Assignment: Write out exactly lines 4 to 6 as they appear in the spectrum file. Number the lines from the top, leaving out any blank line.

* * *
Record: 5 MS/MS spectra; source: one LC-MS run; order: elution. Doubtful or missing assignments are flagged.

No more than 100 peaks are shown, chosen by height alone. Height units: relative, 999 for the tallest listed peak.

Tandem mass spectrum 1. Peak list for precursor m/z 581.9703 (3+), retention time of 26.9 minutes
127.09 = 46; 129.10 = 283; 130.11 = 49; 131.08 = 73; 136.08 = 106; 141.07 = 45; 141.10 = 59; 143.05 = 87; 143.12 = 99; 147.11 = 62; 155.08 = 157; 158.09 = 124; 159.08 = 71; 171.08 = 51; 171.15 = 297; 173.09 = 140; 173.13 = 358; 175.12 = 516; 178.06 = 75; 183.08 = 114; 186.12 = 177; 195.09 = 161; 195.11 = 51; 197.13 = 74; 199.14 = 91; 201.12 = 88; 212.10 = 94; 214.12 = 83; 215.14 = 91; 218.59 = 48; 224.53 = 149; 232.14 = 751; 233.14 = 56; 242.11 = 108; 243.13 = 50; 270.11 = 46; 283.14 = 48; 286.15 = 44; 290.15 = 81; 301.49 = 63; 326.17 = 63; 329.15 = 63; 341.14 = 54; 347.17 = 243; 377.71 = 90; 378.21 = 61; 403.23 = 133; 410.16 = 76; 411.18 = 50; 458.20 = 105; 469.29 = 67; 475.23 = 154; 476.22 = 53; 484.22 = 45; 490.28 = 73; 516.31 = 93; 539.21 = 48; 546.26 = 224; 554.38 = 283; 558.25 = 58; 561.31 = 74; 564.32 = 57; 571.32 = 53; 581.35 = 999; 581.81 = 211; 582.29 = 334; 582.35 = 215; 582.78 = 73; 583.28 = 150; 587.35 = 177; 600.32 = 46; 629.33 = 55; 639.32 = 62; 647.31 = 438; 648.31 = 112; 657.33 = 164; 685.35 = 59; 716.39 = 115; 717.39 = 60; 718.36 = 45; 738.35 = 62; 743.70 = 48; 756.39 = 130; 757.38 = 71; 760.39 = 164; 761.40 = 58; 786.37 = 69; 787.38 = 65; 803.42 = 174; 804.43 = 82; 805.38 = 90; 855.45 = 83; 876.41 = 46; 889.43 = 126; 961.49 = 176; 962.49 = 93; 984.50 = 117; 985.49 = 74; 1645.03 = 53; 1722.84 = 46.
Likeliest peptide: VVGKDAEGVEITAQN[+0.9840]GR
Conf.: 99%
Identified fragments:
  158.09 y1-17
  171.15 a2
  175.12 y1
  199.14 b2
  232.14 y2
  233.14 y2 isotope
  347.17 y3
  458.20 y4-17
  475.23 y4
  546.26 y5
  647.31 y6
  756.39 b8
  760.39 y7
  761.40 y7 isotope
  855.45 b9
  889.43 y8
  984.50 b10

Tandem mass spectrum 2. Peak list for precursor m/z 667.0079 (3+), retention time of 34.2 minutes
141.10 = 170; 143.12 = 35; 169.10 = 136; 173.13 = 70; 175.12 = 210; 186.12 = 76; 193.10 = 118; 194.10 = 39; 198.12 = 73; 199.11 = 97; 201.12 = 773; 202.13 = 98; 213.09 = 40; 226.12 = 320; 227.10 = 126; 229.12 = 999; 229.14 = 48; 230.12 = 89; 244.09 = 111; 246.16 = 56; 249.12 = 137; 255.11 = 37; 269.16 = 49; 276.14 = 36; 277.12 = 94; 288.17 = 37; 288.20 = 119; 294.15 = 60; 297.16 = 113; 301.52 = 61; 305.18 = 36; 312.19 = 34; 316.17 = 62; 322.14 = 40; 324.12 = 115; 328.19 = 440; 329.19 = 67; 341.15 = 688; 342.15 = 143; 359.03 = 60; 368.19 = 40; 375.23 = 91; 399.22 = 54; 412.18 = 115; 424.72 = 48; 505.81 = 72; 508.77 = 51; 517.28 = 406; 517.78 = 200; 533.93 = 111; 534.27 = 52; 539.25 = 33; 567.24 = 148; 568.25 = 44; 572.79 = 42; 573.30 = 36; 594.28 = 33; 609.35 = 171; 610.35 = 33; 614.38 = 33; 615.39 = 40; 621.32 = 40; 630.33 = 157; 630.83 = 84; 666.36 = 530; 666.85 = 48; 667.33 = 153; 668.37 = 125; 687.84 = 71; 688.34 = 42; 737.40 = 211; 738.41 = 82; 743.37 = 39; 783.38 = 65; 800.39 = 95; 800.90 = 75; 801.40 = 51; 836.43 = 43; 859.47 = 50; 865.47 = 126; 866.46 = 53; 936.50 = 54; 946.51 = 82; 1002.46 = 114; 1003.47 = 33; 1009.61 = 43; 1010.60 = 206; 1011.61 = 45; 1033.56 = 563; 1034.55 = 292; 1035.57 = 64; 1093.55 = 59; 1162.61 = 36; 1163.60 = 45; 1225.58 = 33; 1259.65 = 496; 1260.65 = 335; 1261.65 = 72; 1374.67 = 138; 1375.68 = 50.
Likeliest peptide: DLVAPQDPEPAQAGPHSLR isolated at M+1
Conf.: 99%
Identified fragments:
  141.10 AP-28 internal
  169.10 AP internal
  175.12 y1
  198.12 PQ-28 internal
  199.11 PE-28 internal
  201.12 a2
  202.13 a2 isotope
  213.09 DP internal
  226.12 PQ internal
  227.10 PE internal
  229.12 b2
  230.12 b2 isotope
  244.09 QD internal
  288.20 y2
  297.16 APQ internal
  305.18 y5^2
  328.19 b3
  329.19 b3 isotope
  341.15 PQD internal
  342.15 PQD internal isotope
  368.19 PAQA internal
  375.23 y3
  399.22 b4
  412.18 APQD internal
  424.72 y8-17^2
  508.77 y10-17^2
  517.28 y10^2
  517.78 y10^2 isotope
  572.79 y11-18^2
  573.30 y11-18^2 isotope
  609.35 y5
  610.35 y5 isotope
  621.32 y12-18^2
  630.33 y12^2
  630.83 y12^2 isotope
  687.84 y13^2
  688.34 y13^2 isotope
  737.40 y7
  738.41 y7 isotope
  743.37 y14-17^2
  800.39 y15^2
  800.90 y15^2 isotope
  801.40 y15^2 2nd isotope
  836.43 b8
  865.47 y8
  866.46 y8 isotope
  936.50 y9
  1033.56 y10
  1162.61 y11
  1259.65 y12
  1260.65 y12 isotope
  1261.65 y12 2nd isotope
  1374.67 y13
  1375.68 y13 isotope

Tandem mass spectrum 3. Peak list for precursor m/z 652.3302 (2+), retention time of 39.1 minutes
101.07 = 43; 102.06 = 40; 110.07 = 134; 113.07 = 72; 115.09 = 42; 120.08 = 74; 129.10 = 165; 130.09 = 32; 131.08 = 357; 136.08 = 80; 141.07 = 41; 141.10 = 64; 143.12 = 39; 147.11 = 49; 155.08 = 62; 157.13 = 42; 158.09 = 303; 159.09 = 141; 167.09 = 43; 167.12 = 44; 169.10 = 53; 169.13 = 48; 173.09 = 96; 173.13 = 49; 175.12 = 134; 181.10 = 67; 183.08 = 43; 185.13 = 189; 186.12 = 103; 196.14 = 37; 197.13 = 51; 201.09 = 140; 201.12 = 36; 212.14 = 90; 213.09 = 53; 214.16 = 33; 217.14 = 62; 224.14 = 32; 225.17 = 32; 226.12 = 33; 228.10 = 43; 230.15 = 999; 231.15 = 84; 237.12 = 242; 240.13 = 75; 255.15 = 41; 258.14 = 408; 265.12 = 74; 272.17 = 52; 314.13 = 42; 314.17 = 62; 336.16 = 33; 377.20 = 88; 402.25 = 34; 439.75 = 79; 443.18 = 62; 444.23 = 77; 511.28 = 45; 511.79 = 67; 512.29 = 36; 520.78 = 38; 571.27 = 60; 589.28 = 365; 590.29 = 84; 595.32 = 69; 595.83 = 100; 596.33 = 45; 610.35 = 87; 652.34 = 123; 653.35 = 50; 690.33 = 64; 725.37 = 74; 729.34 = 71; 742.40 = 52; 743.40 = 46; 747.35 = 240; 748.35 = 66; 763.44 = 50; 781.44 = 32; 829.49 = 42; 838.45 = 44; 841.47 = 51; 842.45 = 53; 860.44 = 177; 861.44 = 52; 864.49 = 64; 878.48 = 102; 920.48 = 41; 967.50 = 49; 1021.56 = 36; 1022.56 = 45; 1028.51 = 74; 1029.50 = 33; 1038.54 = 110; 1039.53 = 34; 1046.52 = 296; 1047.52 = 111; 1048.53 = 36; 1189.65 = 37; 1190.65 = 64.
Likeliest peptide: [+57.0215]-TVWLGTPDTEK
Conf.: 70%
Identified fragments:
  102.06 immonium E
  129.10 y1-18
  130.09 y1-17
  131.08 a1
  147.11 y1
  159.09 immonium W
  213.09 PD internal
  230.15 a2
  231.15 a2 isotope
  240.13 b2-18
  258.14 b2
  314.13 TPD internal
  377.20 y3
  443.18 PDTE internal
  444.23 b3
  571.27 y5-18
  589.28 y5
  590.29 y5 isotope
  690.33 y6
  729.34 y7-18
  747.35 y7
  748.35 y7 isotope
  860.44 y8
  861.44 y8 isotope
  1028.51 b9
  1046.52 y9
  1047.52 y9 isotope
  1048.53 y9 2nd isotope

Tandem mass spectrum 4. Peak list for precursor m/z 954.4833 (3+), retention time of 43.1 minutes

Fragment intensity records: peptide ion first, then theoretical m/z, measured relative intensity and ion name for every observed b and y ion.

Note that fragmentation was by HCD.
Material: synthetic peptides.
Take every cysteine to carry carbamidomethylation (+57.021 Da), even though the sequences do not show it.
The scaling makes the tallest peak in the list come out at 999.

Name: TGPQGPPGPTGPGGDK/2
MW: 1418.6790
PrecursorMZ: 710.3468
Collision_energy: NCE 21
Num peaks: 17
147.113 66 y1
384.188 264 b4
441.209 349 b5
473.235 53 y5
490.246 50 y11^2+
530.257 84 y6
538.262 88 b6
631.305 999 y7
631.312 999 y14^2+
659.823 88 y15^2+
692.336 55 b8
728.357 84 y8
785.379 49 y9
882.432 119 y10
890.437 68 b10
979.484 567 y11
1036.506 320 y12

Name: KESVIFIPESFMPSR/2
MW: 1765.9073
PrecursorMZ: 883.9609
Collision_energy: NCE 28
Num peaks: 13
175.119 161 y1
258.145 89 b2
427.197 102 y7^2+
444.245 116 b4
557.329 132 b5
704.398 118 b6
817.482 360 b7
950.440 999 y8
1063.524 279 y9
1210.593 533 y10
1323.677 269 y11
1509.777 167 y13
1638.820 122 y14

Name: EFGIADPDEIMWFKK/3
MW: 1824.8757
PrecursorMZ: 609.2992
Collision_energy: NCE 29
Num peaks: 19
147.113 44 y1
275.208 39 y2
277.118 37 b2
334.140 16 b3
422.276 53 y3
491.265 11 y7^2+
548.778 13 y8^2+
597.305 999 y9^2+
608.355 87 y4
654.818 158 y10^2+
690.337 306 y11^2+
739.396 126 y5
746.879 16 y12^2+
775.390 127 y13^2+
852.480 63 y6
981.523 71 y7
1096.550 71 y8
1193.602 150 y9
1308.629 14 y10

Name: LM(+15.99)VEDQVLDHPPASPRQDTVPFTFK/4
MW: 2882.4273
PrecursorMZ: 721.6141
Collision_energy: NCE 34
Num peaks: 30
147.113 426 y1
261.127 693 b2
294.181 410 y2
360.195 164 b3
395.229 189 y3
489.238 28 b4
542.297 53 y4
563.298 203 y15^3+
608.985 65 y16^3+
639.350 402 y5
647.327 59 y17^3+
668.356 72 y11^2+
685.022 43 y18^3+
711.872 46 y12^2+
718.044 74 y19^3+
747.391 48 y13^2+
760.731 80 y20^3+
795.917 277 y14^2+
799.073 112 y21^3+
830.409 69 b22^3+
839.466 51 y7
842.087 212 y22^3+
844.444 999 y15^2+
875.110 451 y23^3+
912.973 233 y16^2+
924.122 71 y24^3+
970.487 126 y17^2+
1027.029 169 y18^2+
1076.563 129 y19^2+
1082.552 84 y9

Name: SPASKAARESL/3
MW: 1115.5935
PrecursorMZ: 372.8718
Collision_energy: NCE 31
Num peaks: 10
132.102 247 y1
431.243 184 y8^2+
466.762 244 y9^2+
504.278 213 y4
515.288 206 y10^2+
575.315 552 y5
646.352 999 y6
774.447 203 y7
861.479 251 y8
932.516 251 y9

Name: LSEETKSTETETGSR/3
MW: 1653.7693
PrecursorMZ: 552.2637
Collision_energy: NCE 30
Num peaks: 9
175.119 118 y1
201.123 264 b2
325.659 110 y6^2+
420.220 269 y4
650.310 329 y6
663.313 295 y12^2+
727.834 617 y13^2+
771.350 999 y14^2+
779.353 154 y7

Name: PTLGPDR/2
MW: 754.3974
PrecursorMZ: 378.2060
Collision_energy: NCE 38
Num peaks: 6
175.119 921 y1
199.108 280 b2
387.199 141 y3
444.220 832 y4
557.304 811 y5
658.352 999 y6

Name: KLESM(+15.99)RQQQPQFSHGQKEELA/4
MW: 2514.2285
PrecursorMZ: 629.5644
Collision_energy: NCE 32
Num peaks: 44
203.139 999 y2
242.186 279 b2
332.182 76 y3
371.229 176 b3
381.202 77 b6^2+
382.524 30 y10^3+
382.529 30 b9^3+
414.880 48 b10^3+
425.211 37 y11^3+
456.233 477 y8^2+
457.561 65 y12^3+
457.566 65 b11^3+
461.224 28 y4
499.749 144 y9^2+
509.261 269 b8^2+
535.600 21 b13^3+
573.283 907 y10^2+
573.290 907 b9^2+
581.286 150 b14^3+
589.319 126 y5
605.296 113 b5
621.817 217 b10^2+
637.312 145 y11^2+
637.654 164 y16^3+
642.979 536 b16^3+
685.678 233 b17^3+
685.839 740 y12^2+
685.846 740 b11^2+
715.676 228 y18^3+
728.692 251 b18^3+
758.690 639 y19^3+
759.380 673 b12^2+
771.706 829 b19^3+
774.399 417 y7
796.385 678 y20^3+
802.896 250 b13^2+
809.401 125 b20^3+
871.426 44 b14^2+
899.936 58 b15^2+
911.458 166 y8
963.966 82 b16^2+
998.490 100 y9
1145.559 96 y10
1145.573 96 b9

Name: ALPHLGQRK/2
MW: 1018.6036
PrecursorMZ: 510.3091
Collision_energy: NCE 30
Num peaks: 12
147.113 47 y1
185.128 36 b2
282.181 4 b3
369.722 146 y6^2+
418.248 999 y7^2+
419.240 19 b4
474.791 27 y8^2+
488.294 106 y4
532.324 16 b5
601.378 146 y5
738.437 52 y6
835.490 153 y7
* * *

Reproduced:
127.09 = 46; 129.10 = 283; 130.11 = 49; 131.08 = 73; 136.08 = 106; 141.07 = 45; 141.10 = 59; 143.05 = 87; 143.12 = 99; 147.11 = 62; 155.08 = 157; 158.09 = 124; 159.08 = 71; 171.08 = 51; 171.15 = 297; 173.09 = 140; 173.13 = 358; 175.12 = 516; 178.06 = 75; 183.08 = 114; 186.12 = 177; 195.09 = 161; 195.11 = 51; 197.13 = 74; 199.14 = 91; 201.12 = 88; 212.10 = 94; 214.12 = 83; 215.14 = 91; 218.59 = 48; 224.53 = 149; 232.14 = 751; 233.14 = 56; 242.11 = 108; 243.13 = 50; 270.11 = 46; 283.14 = 48; 286.15 = 44; 290.15 = 81; 301.49 = 63; 326.17 = 63; 329.15 = 63; 341.14 = 54; 347.17 = 243; 377.71 = 90; 378.21 = 61; 403.23 = 133; 410.16 = 76; 411.18 = 50; 458.20 = 105; 469.29 = 67; 475.23 = 154; 476.22 = 53; 484.22 = 45; 490.28 = 73; 516.31 = 93; 539.21 = 48; 546.26 = 224; 554.38 = 283; 558.25 = 58; 561.31 = 74; 564.32 = 57; 571.32 = 53; 581.35 = 999; 581.81 = 211; 582.29 = 334; 582.35 = 215; 582.78 = 73; 583.28 = 150; 587.35 = 177; 600.32 = 46; 629.33 = 55; 639.32 = 62; 647.31 = 438; 648.31 = 112; 657.33 = 164; 685.35 = 59; 716.39 = 115; 717.39 = 60; 718.36 = 45; 738.35 = 62; 743.70 = 48; 756.39 = 130; 757.38 = 71; 760.39 = 164; 761.40 = 58; 786.37 = 69; 787.38 = 65; 803.42 = 174; 804.43 = 82; 805.38 = 90; 855.45 = 83; 876.41 = 46; 889.43 = 126; 961.49 = 176; 962.49 = 93; 984.50 = 117; 985.49 = 74; 1645.03 = 53; 1722.84 = 46.
Likeliest peptide: VVGKDAEGVEITAQN[+0.9840]GR
Conf.: 99%